Of all the reasons to loathe that noxious loudmouth Sean Hannity, my top choice is that the Fox News host consistently has the nerve to serve his lavish amount of stupidity with sides of hubris and sanctimony.
Shortly before going on vacation, Hannity did an interview with the Huffington Post and pretended that his peddling of a widely debunked conspiracy theory about the death of Democratic National Committee staffer Seth Rich came from a place of compassion.
“I did it out of my own heart,” Hannity told HuffPost.
Then came the chest-thumping:
Nobody tells me what to say on my show. They never have and frankly they never will. I’m not that type of person you can say, “Go on air and say this.” That’s been the beauty of Fox News all these years. They leave me alone.
That “beauty” would be the anchor’s having the freedom to further torture with fake news the family members who continue to grieve over the loss of their loved one.
In “We’re Seth Rich’s Parents. Stop Politicizing Our Son’s Murder,” Mary Rich and Joel Rich described to the Washington Post the impact that spreading this conspiracy theory has had on them.
While they did not name Hannity outright, his is the biggest name attached to the despicable lies; thus, he is directly responsible for what they describe here:
Imagine that every single day, with every phone call you hope that it’s the police, calling to tell you that there has been a break in the case.
Imagine that instead, every call that comes in is a reporter asking what you think of a series of lies or conspiracies about the death. That nightmare is what our family goes through every day.
Fox News, which published an account of Rich’s death and claimed that he made contacts with WikiLeaks before he was shot and killed in Washington, D.C., ultimately retracted the story, saying that it did not meet its editorial guidelines (pause for laugh track). Meanwhile, after days of defiantly lying like a damn fool and hours after that retraction was issued, Hannity said that he would stop discussing the story “out of respect for the family’s wishes, for now.”
For now. A slain man’s mom and dad are literally asking you to stop spreading lies about their slain son and your response is, “I’ll stop ‘for now.’” Why even bother pretending to exhibit even the slightest strain of basic human decency?
In case you needed further proof that this heart Hannity claims to have was pawned decades ago, make note of the comments that came after:
I want to say this to you, my loyal audience, which is very important: Please do not interpret what I’m saying tonight to mean anything. Don’t read into this. I promise you I am not doing—going to stop doing my job to the extent of my ability.
I serve at the pleasure of the Fox News Channel. And I am here to do my job every night. I’m under contract, as long as they seem to want me.
In other words, this drama queen was told to shut his silly self up after advertisers started leaving the show in droves.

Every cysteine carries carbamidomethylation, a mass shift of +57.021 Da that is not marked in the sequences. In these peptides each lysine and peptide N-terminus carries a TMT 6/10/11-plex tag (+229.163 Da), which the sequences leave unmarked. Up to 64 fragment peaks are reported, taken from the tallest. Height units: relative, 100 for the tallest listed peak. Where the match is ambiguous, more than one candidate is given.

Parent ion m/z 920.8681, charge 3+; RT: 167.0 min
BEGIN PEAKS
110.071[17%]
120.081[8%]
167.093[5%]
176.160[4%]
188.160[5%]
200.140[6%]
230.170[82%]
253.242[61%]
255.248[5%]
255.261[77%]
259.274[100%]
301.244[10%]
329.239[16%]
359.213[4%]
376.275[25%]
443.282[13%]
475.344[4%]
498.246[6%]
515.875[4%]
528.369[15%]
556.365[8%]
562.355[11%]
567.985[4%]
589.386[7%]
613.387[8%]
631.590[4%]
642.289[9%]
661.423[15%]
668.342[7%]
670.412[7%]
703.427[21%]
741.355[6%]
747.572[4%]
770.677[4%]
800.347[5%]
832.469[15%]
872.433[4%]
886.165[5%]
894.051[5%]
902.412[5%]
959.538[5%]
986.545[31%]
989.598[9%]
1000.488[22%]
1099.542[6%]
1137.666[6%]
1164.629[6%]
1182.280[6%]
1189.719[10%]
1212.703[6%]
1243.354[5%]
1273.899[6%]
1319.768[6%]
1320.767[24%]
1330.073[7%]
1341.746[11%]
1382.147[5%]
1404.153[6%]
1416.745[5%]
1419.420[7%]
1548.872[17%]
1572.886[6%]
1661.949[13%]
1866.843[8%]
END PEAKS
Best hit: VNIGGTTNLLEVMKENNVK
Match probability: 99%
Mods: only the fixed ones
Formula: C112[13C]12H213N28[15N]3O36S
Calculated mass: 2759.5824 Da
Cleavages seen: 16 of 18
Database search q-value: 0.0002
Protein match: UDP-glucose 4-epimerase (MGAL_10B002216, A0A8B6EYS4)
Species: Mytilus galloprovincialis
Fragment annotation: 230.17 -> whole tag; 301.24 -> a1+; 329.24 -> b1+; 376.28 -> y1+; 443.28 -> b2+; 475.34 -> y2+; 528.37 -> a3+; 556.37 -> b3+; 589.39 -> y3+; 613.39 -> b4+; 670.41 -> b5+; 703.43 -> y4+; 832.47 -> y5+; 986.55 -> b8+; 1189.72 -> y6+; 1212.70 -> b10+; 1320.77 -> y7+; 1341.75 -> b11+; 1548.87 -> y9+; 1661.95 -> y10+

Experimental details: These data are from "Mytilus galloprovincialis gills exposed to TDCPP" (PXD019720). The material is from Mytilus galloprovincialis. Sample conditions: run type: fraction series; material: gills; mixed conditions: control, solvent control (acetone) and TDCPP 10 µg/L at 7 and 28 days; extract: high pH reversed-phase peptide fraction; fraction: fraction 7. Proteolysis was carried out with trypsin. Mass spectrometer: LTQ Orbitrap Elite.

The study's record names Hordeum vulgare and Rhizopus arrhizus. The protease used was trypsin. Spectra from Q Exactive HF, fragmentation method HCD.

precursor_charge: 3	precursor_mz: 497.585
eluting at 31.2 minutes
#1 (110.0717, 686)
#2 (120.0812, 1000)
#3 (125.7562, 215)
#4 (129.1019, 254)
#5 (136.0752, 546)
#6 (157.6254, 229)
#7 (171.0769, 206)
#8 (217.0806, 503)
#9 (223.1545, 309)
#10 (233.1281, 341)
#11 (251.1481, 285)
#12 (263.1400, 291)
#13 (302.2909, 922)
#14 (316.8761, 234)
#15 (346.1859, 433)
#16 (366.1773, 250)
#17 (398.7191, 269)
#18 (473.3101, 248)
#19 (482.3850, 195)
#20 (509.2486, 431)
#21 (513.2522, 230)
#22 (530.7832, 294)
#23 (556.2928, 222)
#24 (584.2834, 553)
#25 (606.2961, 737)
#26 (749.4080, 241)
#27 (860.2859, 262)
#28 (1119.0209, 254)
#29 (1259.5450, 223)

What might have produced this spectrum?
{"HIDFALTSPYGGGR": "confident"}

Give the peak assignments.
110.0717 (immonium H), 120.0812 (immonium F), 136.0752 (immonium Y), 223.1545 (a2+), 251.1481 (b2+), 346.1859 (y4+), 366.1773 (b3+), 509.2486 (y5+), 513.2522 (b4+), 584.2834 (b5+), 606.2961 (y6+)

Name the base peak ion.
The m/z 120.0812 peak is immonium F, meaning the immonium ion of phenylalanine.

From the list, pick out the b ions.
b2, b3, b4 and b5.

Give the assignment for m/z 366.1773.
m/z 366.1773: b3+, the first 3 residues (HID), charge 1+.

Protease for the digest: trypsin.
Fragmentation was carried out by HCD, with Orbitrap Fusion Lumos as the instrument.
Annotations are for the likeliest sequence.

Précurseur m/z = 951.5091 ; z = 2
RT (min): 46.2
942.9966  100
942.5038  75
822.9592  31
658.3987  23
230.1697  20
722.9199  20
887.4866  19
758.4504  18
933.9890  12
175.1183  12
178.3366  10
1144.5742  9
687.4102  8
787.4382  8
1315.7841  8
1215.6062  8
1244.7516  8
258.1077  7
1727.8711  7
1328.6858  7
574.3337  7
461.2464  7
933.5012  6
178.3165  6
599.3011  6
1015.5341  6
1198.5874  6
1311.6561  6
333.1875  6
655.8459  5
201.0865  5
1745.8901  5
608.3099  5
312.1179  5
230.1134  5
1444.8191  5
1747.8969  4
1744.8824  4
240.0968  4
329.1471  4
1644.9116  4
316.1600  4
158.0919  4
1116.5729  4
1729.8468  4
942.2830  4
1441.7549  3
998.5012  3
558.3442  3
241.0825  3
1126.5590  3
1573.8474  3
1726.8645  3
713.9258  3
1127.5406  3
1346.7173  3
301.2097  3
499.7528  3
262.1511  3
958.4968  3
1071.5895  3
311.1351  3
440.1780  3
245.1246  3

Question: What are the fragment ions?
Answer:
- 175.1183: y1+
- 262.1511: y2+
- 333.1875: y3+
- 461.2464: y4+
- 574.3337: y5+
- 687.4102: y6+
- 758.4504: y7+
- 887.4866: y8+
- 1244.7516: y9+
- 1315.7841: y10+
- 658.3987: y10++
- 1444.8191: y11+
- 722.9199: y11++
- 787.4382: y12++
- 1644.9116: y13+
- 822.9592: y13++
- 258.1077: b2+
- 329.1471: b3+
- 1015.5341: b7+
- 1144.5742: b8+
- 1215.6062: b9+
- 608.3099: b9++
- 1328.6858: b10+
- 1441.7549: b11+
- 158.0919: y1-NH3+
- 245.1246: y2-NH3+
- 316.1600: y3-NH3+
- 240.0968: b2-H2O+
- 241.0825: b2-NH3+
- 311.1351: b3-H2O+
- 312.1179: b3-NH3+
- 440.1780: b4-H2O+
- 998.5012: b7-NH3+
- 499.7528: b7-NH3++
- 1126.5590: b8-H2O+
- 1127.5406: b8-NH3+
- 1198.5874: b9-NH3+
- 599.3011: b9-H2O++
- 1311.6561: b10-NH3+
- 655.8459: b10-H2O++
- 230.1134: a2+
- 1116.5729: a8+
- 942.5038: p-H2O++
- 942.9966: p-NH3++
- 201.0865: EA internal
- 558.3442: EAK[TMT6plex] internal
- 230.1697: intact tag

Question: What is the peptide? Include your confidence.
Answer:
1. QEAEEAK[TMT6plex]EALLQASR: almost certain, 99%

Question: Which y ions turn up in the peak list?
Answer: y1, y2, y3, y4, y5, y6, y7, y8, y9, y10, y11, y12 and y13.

That is despicable on its own, but it’s even more infuriating once you recall that not that long ago, Hannity was condemning the very conspiracy he’s been spreading on his television show.
On the Aug. 10, 2016, edition of his talk-radio show, Hannity said:
By the way, I’ll say up front, am I insinuating in any way, shape, matter, or form that Hillary Clinton or the Clinton campaign or the DNC is responsible? No.
I don’t want to get too deep into conspiracy theories.
It would be reckless and irresponsible to suggest the Clintons or the DNC had anything to do with it.
Yet here we are.
It takes a very special brand of evil to use someone’s killing to deflect from criticism of the current administration. For Hannity, Seth Rich is just another means to help attack the “destroy Trump media [and] the Democrats.”
I wish I could find a good medium who could help me find Rich and have his spirit curse out Hannity every single morning, noon and night for at least the next five years.
Thankfully, enough public outcry pushed advertisers to get Hannity to shut up at least temporarily. Granted, why they would be advertising on a program hosted by a man with a long history of racism and sexism is a troubling thought in and of itself, but at least a line was drawn at the spreading of a conspiracy theory about someone being killed. Still, none of the above was enough for Fox News until the advertisers started pulling away.
The network’s status as a platform for racists explains the class action suit filed by its employees. The sexism shown on numerous shows goes a long way toward explaining the predatory culture women had to deal with behind the scenes. And a man’s slaying being exploited by a deceitful Fox News host explains how, even if Roger Ailes is swag surfing in hell and Bill O’Reilly has been relegated to podcasting, that entire establishment remains rotten to its core.